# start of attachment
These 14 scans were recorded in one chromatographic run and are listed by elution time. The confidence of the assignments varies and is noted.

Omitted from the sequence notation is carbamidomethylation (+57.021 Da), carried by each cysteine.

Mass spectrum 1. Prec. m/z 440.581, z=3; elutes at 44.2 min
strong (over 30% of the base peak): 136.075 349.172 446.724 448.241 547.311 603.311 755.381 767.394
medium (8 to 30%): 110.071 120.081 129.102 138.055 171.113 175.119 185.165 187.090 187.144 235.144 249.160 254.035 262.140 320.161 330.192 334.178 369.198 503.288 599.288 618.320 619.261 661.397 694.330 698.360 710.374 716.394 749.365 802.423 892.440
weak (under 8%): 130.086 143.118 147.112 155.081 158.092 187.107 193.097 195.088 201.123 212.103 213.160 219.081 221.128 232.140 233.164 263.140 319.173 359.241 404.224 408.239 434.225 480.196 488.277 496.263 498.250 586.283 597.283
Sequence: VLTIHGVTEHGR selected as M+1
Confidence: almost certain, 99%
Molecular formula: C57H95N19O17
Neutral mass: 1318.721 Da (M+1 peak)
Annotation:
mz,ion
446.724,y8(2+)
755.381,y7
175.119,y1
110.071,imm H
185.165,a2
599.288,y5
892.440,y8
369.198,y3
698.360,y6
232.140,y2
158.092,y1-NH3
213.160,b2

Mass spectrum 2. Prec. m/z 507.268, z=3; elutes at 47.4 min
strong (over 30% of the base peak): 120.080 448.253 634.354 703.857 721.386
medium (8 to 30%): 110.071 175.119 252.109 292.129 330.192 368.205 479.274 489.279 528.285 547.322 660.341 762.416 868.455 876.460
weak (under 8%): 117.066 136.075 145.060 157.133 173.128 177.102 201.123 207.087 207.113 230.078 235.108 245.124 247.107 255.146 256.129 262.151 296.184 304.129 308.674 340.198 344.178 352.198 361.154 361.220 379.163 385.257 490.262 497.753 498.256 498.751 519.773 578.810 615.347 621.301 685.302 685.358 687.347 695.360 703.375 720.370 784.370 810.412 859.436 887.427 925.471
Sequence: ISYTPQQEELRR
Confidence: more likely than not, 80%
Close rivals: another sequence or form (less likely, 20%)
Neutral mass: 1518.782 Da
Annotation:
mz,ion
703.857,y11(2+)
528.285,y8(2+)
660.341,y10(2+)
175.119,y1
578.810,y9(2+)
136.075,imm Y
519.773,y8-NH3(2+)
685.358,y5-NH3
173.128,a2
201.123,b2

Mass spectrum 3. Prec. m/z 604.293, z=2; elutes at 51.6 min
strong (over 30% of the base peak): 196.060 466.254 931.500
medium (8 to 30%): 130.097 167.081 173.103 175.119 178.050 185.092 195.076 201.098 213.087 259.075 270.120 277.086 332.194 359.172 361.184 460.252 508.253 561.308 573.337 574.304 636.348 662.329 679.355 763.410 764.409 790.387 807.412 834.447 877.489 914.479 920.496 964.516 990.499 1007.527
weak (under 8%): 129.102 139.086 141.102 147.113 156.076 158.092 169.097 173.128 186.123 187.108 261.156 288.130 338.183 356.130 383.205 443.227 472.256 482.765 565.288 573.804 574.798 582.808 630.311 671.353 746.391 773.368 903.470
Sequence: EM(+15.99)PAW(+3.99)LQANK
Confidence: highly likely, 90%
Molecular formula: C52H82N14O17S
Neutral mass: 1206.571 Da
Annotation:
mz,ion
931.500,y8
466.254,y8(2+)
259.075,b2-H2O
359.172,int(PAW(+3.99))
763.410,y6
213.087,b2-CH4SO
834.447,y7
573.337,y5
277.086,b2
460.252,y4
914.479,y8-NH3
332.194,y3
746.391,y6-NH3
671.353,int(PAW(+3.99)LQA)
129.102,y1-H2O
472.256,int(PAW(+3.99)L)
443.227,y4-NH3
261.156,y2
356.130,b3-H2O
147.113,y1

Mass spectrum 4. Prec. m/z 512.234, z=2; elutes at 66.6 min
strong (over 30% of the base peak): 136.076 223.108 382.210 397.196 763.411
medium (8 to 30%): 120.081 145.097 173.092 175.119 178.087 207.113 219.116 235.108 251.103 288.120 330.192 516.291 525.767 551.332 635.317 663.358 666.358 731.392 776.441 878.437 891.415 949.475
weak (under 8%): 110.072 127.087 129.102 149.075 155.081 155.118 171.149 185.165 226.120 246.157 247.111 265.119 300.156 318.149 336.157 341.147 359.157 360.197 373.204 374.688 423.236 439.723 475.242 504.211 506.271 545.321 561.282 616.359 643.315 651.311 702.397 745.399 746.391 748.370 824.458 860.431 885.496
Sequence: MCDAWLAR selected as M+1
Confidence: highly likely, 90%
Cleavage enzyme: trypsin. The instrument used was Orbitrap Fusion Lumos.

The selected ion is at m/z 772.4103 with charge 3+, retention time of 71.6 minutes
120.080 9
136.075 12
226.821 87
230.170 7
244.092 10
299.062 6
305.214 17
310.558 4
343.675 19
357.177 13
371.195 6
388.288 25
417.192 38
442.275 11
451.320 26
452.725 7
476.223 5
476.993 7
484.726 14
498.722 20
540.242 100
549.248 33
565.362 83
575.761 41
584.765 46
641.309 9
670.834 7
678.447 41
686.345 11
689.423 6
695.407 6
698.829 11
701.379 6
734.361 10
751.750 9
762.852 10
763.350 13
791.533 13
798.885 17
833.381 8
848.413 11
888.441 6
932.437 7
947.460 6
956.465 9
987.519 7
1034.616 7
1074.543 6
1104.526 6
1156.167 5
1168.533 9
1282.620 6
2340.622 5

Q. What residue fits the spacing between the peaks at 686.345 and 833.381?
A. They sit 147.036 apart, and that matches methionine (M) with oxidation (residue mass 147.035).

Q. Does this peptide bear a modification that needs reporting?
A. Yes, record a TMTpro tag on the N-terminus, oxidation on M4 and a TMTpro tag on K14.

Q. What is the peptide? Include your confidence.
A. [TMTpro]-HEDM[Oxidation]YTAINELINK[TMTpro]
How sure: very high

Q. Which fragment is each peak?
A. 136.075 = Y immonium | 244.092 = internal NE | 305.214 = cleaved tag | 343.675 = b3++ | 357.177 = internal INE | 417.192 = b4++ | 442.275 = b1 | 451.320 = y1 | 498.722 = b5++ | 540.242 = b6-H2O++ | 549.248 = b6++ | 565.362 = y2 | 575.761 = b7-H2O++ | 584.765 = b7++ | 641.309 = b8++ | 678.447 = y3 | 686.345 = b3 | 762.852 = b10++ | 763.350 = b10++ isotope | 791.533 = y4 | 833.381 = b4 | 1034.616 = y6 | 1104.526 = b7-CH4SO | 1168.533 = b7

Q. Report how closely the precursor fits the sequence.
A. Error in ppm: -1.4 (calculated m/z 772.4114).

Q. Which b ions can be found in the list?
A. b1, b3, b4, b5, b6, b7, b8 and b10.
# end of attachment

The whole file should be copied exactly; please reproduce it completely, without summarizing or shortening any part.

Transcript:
These 14 scans were recorded in one chromatographic run and are listed by elution time. The confidence of the assignments varies and is noted.

Omitted from the sequence notation is carbamidomethylation (+57.021 Da), carried by each cysteine.

Mass spectrum 1. Prec. m/z 440.581, z=3; elutes at 44.2 min
strong (over 30% of the base peak): 136.075 349.172 446.724 448.241 547.311 603.311 755.381 767.394
medium (8 to 30%): 110.071 120.081 129.102 138.055 171.113 175.119 185.165 187.090 187.144 235.144 249.160 254.035 262.140 320.161 330.192 334.178 369.198 503.288 599.288 618.320 619.261 661.397 694.330 698.360 710.374 716.394 749.365 802.423 892.440
weak (under 8%): 130.086 143.118 147.112 155.081 158.092 187.107 193.097 195.088 201.123 212.103 213.160 219.081 221.128 232.140 233.164 263.140 319.173 359.241 404.224 408.239 434.225 480.196 488.277 496.263 498.250 586.283 597.283
Sequence: VLTIHGVTEHGR selected as M+1
Confidence: almost certain, 99%
Molecular formula: C57H95N19O17
Neutral mass: 1318.721 Da (M+1 peak)
Annotation:
mz,ion
446.724,y8(2+)
755.381,y7
175.119,y1
110.071,imm H
185.165,a2
599.288,y5
892.440,y8
369.198,y3
698.360,y6
232.140,y2
158.092,y1-NH3
213.160,b2

Mass spectrum 2. Prec. m/z 507.268, z=3; elutes at 47.4 min
strong (over 30% of the base peak): 120.080 448.253 634.354 703.857 721.386
medium (8 to 30%): 110.071 175.119 252.109 292.129 330.192 368.205 479.274 489.279 528.285 547.322 660.341 762.416 868.455 876.460
weak (under 8%): 117.066 136.075 145.060 157.133 173.128 177.102 201.123 207.087 207.113 230.078 235.108 245.124 247.107 255.146 256.129 262.151 296.184 304.129 308.674 340.198 344.178 352.198 361.154 361.220 379.163 385.257 490.262 497.753 498.256 498.751 519.773 578.810 615.347 621.301 685.302 685.358 687.347 695.360 703.375 720.370 784.370 810.412 859.436 887.427 925.471
Sequence: ISYTPQQEELRR
Confidence: more likely than not, 80%
Close rivals: another sequence or form (less likely, 20%)
Neutral mass: 1518.782 Da
Annotation:
mz,ion
703.857,y11(2+)
528.285,y8(2+)
660.341,y10(2+)
175.119,y1
578.810,y9(2+)
136.075,imm Y
519.773,y8-NH3(2+)
685.358,y5-NH3
173.128,a2
201.123,b2

Mass spectrum 3. Prec. m/z 604.293, z=2; elutes at 51.6 min
strong (over 30% of the base peak): 196.060 466.254 931.500
medium (8 to 30%): 130.097 167.081 173.103 175.119 178.050 185.092 195.076 201.098 213.087 259.075 270.120 277.086 332.194 359.172 361.184 460.252 508.253 561.308 573.337 574.304 636.348 662.329 679.355 763.410 764.409 790.387 807.412 834.447 877.489 914.479 920.496 964.516 990.499 1007.527
weak (under 8%): 129.102 139.086 141.102 147.113 156.076 158.092 169.097 173.128 186.123 187.108 261.156 288.130 338.183 356.130 383.205 443.227 472.256 482.765 565.288 573.804 574.798 582.808 630.311 671.353 746.391 773.368 903.470
Sequence: EM(+15.99)PAW(+3.99)LQANK
Confidence: highly likely, 90%
Molecular formula: C52H82N14O17S
Neutral mass: 1206.571 Da
Annotation:
mz,ion
931.500,y8
466.254,y8(2+)
259.075,b2-H2O
359.172,int(PAW(+3.99))
763.410,y6
213.087,b2-CH4SO
834.447,y7
573.337,y5
277.086,b2
460.252,y4
914.479,y8-NH3
332.194,y3
746.391,y6-NH3
671.353,int(PAW(+3.99)LQA)
129.102,y1-H2O
472.256,int(PAW(+3.99)L)
443.227,y4-NH3
261.156,y2
356.130,b3-H2O
147.113,y1

Mass spectrum 4. Prec. m/z 512.234, z=2; elutes at 66.6 min
strong (over 30% of the base peak): 136.076 223.108 382.210 397.196 763.411
medium (8 to 30%): 120.081 145.097 173.092 175.119 178.087 207.113 219.116 235.108 251.103 288.120 330.192 516.291 525.767 551.332 635.317 663.358 666.358 731.392 776.441 878.437 891.415 949.475
weak (under 8%): 110.072 127.087 129.102 149.075 155.081 155.118 171.149 185.165 226.120 246.157 247.111 265.119 300.156 318.149 336.157 341.147 359.157 360.197 373.204 374.688 423.236 439.723 475.242 504.211 506.271 545.321 561.282 616.359 643.315 651.311 702.397 745.399 746.391 748.370 824.458 860.431 885.496
Sequence: MCDAWLAR selected as M+1
Confidence: highly likely, 90%
Cleavage enzyme: trypsin. The instrument used was Orbitrap Fusion Lumos.

The selected ion is at m/z 772.4103 with charge 3+, retention time of 71.6 minutes
120.080 9
136.075 12
226.821 87
230.170 7
244.092 10
299.062 6
305.214 17
310.558 4
343.675 19
357.177 13
371.195 6
388.288 25
417.192 38
442.275 11
451.320 26
452.725 7
476.223 5
476.993 7
484.726 14
498.722 20
540.242 100
549.248 33
565.362 83
575.761 41
584.765 46
641.309 9
670.834 7
678.447 41
686.345 11
689.423 6
695.407 6
698.829 11
701.379 6
734.361 10
751.750 9
762.852 10
763.350 13
791.533 13
798.885 17
833.381 8
848.413 11
888.441 6
932.437 7
947.460 6
956.465 9
987.519 7
1034.616 7
1074.543 6
1104.526 6
1156.167 5
1168.533 9
1282.620 6
2340.622 5

Q. What residue fits the spacing between the peaks at 686.345 and 833.381?
A. They sit 147.036 apart, and that matches methionine (M) with oxidation (residue mass 147.035).

Q. Does this peptide bear a modification that needs reporting?
A. Yes, record a TMTpro tag on the N-terminus, oxidation on M4 and a TMTpro tag on K14.

Q. What is the peptide? Include your confidence.
A. [TMTpro]-HEDM[Oxidation]YTAINELINK[TMTpro]
How sure: very high

Q. Which fragment is each peak?
A. 136.075 = Y immonium | 244.092 = internal NE | 305.214 = cleaved tag | 343.675 = b3++ | 357.177 = internal INE | 417.192 = b4++ | 442.275 = b1 | 451.320 = y1 | 498.722 = b5++ | 540.242 = b6-H2O++ | 549.248 = b6++ | 565.362 = y2 | 575.761 = b7-H2O++ | 584.765 = b7++ | 641.309 = b8++ | 678.447 = y3 | 686.345 = b3 | 762.852 = b10++ | 763.350 = b10++ isotope | 791.533 = y4 | 833.381 = b4 | 1034.616 = y6 | 1104.526 = b7-CH4SO | 1168.533 = b7

Q. Report how closely the precursor fits the sequence.
A. Error in ppm: -1.4 (calculated m/z 772.4114).

Q. Which b ions can be found in the list?
A. b1, b3, b4, b5, b6, b7, b8 and b10.